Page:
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3

In short, yes. You can do that. The sensors in most cameras are sensitive to light from UV to IR. To change the information into the standard RGB, most cameras use a Bayer Filter (see the Bayer Filter wikipedia for more info on how this is done) approach to filter the visible light into red, green and blue, while throwing away UV and IR information. As ...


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I hacked together a solution for this and wrote a blog article a while back on a very similar topic, which I will summarize here. The script is intended to extract a river from a 4-band NAIP image using an image segmentation and classification approach. Convert image to a numpy array Perform a quick shift segmentation (Image 2) Convert segments to raster ...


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You could look at clustering in scikit-learn. You will need to read the data into numpy arrays (I'd suggest rasterio) and from there you can manipulate the data so that each band is a variable for classification. For example, assuming you have the three bands read into python as red, green, and blue numpy arrays: import numpy as np import sklearn.cluster ...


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The DOS methods are for atmospheric correction only, not radiometric correction. The i.*.toar modules allow you to combine in one step radiometric correction with some additional DOS atmospheric correction method. The input to the i.*.toar modules is the original DN values. The default to i.*.toar is "uncorrected", so normally you would use i.*.toar to get ...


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1. where should I begin? Do you know what Image Classification is? If not here's an intro article ESRI wrote about for arcgis. You don' need arcgis to read it. Read it, and in the end you'll understand what you should need. Keep in mind that image classification is about creating classes. To do that should well defined classes beforehand (how many, ...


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You can use the OpenCV package in Python for image thresholding. This example shows not only how to perform the binary image thresholding, but also the limitations of this method. Here, I use a 1m spatial resolution NAIP image that shows a dirt road surrounded by arid vegetation. You can see that the road is extracted but there is also a significant amount ...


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I have also had a lot of success using the image classification tools in ArcGIS (http://resources.arcgis.com/en/help/main/10.2/index.html#//00nv00000008000000). The documentation is great and the results have been very accurate. Unsupervised classification is tricky because defining the number of classes will always result in some degree of mixing. Even ...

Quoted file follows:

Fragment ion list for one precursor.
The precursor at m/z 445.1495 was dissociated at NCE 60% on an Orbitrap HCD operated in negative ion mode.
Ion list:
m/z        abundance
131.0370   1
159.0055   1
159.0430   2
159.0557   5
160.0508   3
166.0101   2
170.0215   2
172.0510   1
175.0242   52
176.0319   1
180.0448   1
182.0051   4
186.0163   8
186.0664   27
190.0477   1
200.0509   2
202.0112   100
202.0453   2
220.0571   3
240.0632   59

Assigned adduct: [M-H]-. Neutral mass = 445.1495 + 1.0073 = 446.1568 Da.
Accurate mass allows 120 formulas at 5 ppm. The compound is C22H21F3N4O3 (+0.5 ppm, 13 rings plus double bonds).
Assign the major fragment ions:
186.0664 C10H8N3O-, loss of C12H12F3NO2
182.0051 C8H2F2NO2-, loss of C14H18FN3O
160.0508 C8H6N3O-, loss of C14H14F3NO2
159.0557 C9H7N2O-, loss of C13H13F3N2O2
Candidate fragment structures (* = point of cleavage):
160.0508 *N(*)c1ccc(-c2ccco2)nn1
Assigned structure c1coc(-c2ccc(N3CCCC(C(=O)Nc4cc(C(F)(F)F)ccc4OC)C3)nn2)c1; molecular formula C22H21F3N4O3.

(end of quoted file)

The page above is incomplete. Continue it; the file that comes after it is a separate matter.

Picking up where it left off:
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If you use QGIS, there is a plugin named "semi automatic classification". It may not take too much time to utilize the plugin because you might be familiar with the RS analysis methods. I have used it for 1 week and have been pleased. The plugin is also capable of downloading landsat's photos. Here's the link of classification tutorial. ...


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You, in theory, can do this but I would question the reliability and replication of this approach. Most digital cameras are not calibrated so, it would be quite difficult to standardize the imagery to make them directly comparable through time and space. If you only intend to acquire a single image or are not planning on comparing data, there would be no ...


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I would advise using the dark object subtraction (DOS) method for atmospheric correction. Essentially, you find a dark object in your scene--such as a deep, dark water body--where you know there is no reflectance. Any brightness values associated with the dark object in your scene are therefore likely the result of atmospheric effects. These values can then ...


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you can embed Orfeo Toolbox in Python in order to process your remote sensing data, including applying masks. There is a Python interface for OTB and the Bandmath can be used to apply a mask. You can also use gdal for the same purpose, it also has the tools necessary for masking an image (see gdal_calc.py) and there is also a python interface.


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Which satellite? Landsat 8 for example: see the bottom bit here http://landsat.usgs.gov/Landsat8_Using_Product.php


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Indeed, the results of a single-geometry InSAR analysis yield Line of Sight deformations. When using a double geometry (both imagery in acscending and descending directions) the vertical component can be computed. The horizontal deformation measurement is in that case sensitive in the East-West direction en far less sensitive in the North-South direction ...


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I would suggest what Stella said below. You can simply classify it as shadow so it doesn't hurt your accuracy. Of course make sure you have enough areas of interest or training areas of the shadow to make sure that it is all classified. If you have to give a presentation, you can comment that most of the shadow areas are uniform with the near side part of ...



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